Spring is right around the corner, the days are getting warmer and we are starting have some spring storms. Now is the time to be planting your early spring vegetables in the garden. While most people think of St. Patrick’s day for planting potatoes, it is also time to be planting other things. I prepared my garden beds over the winter and was ready to go with my spring greens and roots. My kids and I planted a 6 x 6 raised garden bed with spinach, lettuce, kohlrabi, and radishes. The following week I planted onions in a similar bed.
While it is yet too early for tomatoes (soil temperatures should be at least 60 degrees F.), we can plant many of the cool season veggies that will provide us with fresh eats after a winter of eating from the grocery store. What is better than home-grown spinach and radishes?
Now is a good time to be setting out cabbage, broccoli, and cauliflower seedlings into your prepared beds. Plant radishes, carrots, kohlrabi, spinach, lettuce, and peas by seed. Onion plants set the largest bulbs, and potatoes can be planted now too. I like to set all my veggies out in blocks or triple rows, except for potatoes. Potatoes go in rows or towers, with rows spaced at least 16 inches apart. As potatoes grow they should be hilled up to keep new spuds from being exposed to sunlight.
Peas are excellent when planted in blocks of 2 ft x 2 ft or larger, as they support themselves by twining around each other. If planted in rows, peas should be supported with trellises to keep them off the ground. I like to do triple rows of cabbage, cauliflower, and broccoli, interspersed with onions and radishes. They should be covered with a floating row cover to protect from cabbage looper, cabbage worm, and cross-striped cabbage worm. It will also keep down harlequin bugs as the temperatures warm up.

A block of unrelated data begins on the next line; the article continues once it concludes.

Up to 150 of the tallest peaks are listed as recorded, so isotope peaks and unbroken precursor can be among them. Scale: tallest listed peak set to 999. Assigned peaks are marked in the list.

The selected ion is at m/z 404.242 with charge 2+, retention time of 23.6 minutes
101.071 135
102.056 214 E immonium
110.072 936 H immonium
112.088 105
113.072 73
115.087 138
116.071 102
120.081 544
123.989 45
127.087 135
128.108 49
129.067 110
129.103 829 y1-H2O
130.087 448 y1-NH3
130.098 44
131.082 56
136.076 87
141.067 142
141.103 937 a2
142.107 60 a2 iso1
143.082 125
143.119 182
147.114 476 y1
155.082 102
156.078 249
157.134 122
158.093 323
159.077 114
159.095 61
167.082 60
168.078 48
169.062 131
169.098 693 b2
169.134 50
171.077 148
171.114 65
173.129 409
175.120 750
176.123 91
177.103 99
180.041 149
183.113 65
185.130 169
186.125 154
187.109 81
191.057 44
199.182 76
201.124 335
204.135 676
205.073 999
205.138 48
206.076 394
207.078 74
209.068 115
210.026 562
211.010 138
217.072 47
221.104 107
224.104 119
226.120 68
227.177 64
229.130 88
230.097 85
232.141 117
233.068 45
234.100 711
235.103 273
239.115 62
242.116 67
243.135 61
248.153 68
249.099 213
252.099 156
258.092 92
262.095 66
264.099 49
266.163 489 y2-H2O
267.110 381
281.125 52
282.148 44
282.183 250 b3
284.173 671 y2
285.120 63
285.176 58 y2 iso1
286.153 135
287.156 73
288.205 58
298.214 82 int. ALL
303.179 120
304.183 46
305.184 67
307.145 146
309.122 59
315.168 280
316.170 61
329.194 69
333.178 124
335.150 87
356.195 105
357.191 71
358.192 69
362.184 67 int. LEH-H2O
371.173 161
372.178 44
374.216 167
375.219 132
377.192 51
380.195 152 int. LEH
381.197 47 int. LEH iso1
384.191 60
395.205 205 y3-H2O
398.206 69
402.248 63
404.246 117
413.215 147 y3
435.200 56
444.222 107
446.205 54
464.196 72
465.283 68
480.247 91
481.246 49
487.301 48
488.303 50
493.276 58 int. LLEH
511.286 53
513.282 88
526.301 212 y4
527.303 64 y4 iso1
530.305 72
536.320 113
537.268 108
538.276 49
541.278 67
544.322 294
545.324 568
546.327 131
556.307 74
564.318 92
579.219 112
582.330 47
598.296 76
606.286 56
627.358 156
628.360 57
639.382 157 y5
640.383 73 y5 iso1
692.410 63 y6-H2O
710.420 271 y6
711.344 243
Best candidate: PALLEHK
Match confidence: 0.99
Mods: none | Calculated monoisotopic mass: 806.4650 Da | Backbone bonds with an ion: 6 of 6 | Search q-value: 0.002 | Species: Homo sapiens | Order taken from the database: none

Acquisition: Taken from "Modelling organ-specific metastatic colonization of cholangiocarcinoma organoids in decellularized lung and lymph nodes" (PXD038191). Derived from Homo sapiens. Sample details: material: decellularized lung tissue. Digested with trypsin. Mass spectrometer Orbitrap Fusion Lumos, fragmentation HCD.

Lettuce and spinach should be grown in blocks to conserve space. They can be cut easily with a knife when the leaves reach 3 inches tall. Kohlrabi, which tastes like a cross between cabbage and turnips, can be planted in double or triple rows, next to rows of radishes and blocks of onions.
For more information on planting onions and potatoes, come to Grimm’s Gardens Hiawatha location to get your onions and potatoes today! We also carry Botanical Interests vegetable and flower seeds.